Germany raised 760 million euros (S$1.06 billion) from the sale of the state's full stake in Deutsche Lufthansa, unwinding all of the holding it took to keep the flagship carrier afloat during Covid-19 lockdowns.
The country's Economic Stabilisation Fund, or WSF, disposed of its remaining 9.92 per cent of Europe's largest airline via a placement with international investors, according to a statement. The government had earlier on Tuesday (Sep 13) announced the sale of a 6.2 per cent holding.
"The total proceeds of 1.07 billion euros generated for the WSF from the sale of its stake significantly exceed the 306 million euros invested to acquire it," said Jutta Doenges, who is responsible for the WSF as managing director of the finance agency. With this outcome, "the participation of the WSF ends and the company is back in private hands," she added.
The shares traded 2 per cent lower in early Wednesday (Sep 14) trade in Frankfurt, and are little changed for the year to date.
Lufthansa in November repaid the last of its 9 billion-euro bailout ahead of schedule, enabling the government to pare its stake at a significant profit. The state stepped in during 2020 to rescue the airline after pandemic-related travel restrictions all but grounded air travel.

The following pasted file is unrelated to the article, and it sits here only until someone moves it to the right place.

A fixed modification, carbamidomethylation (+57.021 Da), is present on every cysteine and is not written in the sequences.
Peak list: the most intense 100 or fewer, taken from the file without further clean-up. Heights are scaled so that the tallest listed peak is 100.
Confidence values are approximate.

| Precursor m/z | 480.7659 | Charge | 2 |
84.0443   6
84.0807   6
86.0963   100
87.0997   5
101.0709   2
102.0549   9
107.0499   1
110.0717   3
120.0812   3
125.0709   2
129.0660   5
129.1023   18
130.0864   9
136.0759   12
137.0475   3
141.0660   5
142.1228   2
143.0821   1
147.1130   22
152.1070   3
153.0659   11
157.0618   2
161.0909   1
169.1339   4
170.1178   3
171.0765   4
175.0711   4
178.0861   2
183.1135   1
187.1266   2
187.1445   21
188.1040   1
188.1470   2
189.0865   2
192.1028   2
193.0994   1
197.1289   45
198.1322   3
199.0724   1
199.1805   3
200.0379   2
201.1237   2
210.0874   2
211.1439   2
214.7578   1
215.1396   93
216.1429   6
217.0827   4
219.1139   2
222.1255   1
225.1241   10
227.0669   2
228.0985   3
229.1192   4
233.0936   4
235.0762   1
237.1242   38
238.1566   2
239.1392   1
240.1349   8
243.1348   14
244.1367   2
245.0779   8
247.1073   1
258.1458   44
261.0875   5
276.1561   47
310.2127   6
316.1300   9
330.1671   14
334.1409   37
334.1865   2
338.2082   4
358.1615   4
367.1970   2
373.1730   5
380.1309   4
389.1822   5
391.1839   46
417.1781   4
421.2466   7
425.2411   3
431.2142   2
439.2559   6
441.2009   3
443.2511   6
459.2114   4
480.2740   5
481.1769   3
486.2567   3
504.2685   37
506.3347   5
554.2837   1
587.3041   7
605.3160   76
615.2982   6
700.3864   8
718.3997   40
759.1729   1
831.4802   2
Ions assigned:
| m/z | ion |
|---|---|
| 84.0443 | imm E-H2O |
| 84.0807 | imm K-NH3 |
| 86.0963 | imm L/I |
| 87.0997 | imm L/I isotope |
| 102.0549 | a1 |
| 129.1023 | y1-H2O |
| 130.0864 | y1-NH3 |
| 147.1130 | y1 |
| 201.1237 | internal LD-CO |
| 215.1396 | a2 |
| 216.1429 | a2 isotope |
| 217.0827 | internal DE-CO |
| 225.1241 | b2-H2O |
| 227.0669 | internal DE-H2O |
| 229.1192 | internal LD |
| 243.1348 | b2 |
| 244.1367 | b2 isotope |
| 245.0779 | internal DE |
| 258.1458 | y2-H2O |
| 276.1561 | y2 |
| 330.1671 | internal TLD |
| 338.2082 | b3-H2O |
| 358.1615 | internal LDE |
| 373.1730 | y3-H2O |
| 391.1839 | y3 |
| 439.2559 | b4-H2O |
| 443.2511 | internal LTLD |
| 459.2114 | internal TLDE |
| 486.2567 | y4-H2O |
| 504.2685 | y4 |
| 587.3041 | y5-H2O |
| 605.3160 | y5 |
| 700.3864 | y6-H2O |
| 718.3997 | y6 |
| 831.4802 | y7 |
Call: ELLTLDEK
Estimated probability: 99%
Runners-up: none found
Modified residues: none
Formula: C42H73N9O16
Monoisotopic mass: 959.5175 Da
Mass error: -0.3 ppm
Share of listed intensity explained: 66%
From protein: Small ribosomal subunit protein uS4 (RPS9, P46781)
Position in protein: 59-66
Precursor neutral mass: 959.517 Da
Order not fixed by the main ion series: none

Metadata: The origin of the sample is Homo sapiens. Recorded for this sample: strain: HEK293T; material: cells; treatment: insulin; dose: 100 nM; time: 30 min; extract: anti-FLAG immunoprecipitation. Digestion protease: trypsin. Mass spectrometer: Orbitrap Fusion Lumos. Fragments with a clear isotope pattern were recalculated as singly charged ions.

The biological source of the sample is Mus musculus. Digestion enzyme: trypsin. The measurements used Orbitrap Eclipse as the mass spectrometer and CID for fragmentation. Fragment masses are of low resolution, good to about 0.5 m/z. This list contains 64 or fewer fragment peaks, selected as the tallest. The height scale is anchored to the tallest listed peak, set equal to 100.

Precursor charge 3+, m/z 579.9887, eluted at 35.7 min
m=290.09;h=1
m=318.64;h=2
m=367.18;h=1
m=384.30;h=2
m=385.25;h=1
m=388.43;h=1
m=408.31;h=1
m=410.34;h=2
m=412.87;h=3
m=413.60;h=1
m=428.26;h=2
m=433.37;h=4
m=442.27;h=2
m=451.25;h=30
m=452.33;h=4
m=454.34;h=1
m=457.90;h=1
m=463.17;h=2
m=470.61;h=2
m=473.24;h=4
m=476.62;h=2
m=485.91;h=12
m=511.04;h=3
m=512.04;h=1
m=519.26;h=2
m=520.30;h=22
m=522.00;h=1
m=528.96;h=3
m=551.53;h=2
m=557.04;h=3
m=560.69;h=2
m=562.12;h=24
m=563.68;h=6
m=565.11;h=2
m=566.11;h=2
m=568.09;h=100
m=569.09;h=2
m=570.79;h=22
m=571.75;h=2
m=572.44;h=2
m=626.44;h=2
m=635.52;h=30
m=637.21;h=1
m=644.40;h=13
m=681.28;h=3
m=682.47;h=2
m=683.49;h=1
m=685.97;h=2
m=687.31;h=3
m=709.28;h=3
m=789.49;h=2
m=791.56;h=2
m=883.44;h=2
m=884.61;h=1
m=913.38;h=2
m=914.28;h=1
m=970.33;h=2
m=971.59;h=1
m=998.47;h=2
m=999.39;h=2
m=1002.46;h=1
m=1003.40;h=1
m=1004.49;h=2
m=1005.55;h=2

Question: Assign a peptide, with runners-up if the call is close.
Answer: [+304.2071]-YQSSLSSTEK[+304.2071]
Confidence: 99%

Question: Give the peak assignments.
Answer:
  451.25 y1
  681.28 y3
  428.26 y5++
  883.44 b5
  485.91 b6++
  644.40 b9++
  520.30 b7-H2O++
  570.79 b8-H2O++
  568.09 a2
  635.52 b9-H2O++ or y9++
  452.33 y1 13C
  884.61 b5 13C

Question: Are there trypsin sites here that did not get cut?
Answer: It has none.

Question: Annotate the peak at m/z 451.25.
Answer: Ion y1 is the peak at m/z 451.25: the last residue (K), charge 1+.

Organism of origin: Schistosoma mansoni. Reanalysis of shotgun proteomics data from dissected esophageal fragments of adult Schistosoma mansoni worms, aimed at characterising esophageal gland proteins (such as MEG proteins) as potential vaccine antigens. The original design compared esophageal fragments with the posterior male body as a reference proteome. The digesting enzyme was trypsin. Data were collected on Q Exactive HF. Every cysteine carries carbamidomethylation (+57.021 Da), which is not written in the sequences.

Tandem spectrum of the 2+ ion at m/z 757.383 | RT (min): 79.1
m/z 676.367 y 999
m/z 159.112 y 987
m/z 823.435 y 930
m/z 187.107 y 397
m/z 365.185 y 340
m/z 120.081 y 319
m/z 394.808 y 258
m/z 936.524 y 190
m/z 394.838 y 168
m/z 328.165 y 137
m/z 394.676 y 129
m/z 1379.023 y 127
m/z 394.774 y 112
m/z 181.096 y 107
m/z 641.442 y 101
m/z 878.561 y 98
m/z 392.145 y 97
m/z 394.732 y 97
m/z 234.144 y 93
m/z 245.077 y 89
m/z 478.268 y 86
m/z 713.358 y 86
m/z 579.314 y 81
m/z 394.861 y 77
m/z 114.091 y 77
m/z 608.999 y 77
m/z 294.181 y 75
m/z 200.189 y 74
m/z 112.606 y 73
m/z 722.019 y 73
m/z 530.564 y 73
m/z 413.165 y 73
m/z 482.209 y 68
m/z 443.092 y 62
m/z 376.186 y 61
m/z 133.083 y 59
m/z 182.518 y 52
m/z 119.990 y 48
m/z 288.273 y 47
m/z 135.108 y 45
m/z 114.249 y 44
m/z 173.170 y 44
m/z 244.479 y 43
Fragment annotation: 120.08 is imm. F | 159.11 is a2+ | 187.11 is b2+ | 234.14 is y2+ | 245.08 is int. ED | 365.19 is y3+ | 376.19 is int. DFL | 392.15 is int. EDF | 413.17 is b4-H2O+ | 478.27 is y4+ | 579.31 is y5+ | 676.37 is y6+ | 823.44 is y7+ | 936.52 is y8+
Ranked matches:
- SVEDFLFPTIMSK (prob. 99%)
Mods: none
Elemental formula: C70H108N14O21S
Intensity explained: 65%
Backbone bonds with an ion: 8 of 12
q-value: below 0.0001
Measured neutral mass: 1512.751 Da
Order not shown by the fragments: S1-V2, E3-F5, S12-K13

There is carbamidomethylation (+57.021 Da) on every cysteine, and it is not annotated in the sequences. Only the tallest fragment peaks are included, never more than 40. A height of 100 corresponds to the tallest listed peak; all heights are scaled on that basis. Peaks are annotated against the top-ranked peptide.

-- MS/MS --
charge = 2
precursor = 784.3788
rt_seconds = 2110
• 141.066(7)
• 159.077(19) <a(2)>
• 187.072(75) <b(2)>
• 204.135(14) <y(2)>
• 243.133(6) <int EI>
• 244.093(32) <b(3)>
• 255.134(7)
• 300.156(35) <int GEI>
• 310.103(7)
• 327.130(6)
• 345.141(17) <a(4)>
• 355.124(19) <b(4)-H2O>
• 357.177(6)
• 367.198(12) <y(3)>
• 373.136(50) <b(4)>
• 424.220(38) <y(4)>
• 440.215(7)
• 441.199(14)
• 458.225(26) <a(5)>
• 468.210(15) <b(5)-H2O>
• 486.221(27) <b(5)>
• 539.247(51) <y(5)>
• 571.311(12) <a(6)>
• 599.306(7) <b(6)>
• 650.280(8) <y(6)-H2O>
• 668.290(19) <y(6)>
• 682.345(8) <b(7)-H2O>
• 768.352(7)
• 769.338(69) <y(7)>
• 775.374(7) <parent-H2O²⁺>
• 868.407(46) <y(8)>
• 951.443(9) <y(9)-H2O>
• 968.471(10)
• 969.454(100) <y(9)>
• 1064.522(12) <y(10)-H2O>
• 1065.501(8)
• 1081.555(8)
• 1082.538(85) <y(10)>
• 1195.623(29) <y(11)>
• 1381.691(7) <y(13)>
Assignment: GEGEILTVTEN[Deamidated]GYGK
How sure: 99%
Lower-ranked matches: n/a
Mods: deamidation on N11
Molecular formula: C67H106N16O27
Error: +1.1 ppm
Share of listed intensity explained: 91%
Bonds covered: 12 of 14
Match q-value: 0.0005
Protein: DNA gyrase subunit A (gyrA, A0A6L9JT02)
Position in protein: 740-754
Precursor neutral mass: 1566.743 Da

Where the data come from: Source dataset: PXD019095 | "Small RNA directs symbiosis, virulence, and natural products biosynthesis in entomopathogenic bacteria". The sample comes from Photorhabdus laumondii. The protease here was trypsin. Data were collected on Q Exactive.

Germany's richest man may have been one of the buyers, after saying he wants to acquire more shares in Europe's biggest airline. Klaus-Michael Kuehne is looking to boost his 15.01 per cent stake according to a filing last week, after investing a chunk of a fortune he made in logistics into the carrier.
The latest developments for the carrier come shortly after it reached an agreement that raises pay for pilots and excludes strikes for about a year in return. The airline has been wrestling with labour disputes that exacerbated an already chaotic summer travel season. BLOOMBERG